Diesel exhaust emitted by internal combustion engines is a key source of urban air pollution. It is not just the traditionally-regulated total mass of particulate matter that is of public concern, but also ultrafine particles of pollution. These can readily penetrate deep into the lungs and pass through cell membranes into the bloodstream. Engine exhaust has adverse effect on many key bodily functions (respiratory, circulation and nervous system) and proximity to its source has been correlated with increased risk of tumours, asthma, various chronic respiratory ailments, heart attack, and other illnesses.
The main objective of the MEDETOX project was to demonstrate innovative methods for assessing the possible health risks connected with exposure to diesel exhaust particles under real-life traffic conditions in the city of Prague (Czech Republic). Specific objectives included identifying health risks related to emerging fuels and fuel additives; demonstrating standardised toxicity tests as an appropriate tool for regulatory decisions; building an effective interdisciplinary network targeted at the overall assessment of the health risk potential of engine exhaust during the real-time operation of road vehicles; and monitoring the effects of various policy decisions. The project comprised a team of experts in the areas of engines and emissions, toxicity assessment, and public policy
The MEDETOX project demonstrated innovative methods for monitoring the toxicity of diesel engine exhaust emissions under real urban driving conditions, with a detailed focus on the effects of congested traffic on the ring road of Prague, Czech Republic. The project constructed and validated several monitoring and/or sampling systems for the assessment of roadside emissions; and it prepared and validated simplified toxicity assays that can be carried out on the samples. It collected data on emissions and the toxicity of particle-bound organic compounds during real-world operation, and during laboratory simulations, and also compared these with engines running on various candidate replacement fuels. The project’s findings could have a big influence on both policies and technical approaches to traffic emissions.
During the project, a range of key technologies and methods were demonstrated:
These tests are described in details on www.medetox.cz/methods and include sampling, analysis of cytotoxicity, analysis of DNA adducts, micronucleus test, oxidative stress, and comet assay.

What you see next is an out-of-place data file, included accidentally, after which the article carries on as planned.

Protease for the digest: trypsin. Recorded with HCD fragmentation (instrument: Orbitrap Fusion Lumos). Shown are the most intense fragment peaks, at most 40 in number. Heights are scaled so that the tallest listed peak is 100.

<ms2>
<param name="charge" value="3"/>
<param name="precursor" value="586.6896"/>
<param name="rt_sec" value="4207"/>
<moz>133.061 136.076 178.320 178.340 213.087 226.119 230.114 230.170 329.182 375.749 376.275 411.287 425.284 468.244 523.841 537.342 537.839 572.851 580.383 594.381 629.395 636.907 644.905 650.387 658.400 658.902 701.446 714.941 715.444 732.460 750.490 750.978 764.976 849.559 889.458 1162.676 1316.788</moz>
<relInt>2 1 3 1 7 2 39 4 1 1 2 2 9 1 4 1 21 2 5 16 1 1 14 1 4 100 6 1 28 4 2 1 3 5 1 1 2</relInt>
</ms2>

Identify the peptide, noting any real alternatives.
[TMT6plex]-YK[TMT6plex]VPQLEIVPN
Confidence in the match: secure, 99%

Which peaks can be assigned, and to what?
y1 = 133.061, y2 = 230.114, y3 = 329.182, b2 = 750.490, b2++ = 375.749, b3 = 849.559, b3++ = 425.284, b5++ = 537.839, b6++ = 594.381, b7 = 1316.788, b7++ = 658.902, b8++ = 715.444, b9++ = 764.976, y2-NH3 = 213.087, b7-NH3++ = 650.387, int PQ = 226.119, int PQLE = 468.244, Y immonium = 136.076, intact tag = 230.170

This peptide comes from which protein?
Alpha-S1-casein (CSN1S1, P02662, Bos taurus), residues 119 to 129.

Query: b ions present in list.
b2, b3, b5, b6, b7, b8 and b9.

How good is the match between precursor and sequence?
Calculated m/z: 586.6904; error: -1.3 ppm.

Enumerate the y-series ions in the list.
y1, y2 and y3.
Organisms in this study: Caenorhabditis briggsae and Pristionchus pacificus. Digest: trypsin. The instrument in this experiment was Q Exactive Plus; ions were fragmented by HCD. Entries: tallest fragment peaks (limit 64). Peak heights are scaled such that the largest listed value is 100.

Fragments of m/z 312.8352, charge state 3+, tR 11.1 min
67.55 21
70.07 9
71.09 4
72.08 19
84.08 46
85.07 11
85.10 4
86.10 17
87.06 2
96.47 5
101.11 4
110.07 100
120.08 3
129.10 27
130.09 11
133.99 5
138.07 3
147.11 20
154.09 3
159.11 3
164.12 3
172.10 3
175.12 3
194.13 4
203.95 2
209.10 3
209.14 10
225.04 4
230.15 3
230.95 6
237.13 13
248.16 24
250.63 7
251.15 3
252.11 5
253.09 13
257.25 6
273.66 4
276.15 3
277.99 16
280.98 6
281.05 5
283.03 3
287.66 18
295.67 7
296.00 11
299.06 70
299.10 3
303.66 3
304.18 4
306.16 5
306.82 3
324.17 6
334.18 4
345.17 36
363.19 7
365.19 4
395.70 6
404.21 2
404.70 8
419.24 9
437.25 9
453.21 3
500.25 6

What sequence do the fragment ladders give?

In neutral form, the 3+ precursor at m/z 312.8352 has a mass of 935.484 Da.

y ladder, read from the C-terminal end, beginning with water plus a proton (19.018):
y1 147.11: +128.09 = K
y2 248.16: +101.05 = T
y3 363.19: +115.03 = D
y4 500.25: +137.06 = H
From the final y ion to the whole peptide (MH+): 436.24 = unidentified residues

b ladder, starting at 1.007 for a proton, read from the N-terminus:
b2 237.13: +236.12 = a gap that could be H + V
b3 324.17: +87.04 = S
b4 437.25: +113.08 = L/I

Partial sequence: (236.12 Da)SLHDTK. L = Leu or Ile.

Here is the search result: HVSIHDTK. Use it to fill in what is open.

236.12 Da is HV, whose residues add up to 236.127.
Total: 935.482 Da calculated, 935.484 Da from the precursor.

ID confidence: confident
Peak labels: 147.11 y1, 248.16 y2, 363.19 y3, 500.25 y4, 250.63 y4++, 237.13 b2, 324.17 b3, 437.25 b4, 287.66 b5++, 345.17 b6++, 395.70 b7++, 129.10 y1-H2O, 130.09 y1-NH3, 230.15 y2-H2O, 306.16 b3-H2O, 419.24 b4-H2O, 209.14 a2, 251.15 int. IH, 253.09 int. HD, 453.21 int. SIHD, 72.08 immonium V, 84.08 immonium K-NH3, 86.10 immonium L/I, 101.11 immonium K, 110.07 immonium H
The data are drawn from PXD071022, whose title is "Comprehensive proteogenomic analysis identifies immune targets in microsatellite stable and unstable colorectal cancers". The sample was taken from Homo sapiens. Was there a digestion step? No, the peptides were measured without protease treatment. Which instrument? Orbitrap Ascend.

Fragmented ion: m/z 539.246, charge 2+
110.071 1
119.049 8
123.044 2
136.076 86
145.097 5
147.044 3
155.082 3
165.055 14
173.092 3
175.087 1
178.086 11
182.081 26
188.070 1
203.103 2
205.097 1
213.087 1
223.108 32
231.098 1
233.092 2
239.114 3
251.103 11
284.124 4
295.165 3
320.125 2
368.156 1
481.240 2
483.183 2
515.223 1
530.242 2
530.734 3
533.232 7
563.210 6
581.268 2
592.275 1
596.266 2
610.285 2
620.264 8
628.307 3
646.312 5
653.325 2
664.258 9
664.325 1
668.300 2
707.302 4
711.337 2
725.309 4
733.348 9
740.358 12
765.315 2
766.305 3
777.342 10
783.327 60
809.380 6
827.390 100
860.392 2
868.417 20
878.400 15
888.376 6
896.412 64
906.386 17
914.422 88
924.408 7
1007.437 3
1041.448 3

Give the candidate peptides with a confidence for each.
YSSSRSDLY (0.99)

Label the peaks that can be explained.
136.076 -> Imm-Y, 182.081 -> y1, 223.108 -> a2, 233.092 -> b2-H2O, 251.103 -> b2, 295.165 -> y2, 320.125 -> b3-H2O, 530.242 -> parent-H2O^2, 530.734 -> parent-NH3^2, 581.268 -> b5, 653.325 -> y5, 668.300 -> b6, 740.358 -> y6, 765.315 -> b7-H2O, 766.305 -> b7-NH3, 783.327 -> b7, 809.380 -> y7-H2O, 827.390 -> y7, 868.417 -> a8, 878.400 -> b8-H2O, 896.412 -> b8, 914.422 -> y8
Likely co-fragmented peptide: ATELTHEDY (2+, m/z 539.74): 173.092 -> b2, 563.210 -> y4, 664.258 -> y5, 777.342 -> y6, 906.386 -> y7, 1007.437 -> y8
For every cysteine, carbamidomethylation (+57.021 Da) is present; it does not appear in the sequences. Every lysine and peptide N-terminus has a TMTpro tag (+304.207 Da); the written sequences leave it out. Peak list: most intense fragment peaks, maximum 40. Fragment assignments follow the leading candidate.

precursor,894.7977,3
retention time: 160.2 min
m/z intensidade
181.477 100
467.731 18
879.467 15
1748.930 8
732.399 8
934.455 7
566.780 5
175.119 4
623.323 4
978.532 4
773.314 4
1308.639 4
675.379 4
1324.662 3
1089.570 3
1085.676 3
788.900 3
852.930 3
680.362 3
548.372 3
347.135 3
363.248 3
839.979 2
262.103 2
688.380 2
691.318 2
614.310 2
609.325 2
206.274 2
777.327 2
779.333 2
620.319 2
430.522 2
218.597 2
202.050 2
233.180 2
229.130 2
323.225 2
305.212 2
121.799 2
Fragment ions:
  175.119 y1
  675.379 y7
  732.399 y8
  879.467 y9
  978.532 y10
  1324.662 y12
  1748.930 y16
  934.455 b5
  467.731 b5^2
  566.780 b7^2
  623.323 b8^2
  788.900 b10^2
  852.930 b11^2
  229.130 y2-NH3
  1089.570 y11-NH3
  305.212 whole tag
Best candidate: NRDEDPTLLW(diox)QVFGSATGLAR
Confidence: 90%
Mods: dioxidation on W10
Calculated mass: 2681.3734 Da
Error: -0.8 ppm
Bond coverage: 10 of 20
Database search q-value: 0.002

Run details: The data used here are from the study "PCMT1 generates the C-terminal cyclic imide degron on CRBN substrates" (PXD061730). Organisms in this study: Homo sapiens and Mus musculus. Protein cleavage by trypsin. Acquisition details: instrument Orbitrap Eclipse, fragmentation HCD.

The project’s results confirmed the initial hypotheses that there were gaps between measuring emissions under laboratory conditions and in real-traffic conditions. The monitoring prototype was successfully tested in real traffic, and this received much attention from national and international experts, and also the media, general public and local authorities. This raised awareness of the health risks from diesel pollutants.
Although its policy implications can only be assessed in the long term, the project contributed important evidence and arguments for further policy consultations. Its activities have already contributed to the advancement of real driving emissions (RDE) legislation set forth in the European Commission regulations no. 2016/427 and no. 2016/646. It is expected that the results may also contribute, through the demonstration of enabling technologies, to an expansion of RDE legislation on motorcycles and other L-category vehicles, small non-road engines, and the measurement of ammonia (a secondary particle precursor), methane and nitrous oxide (greenhouse gases). MEDETOX findings and information gathered during the project have been used in citizen actions against land-use choices that have likely resulted in a deterioration of air quality, including the construction of a large shopping centre that brings large amounts of traffic into the historical city centre. In the long term, by contributing to reductions in emissions and related health effects, the project should lead to air quality improvements and a reduction in adverse health effects.
There are possible economic benefits from reduced external costs associated with air pollution, and the adoption of less expensive measurement techniques.
Further information on the project can be found in the project's layman report and After-LIFE Communication Plan (see "Read more" section).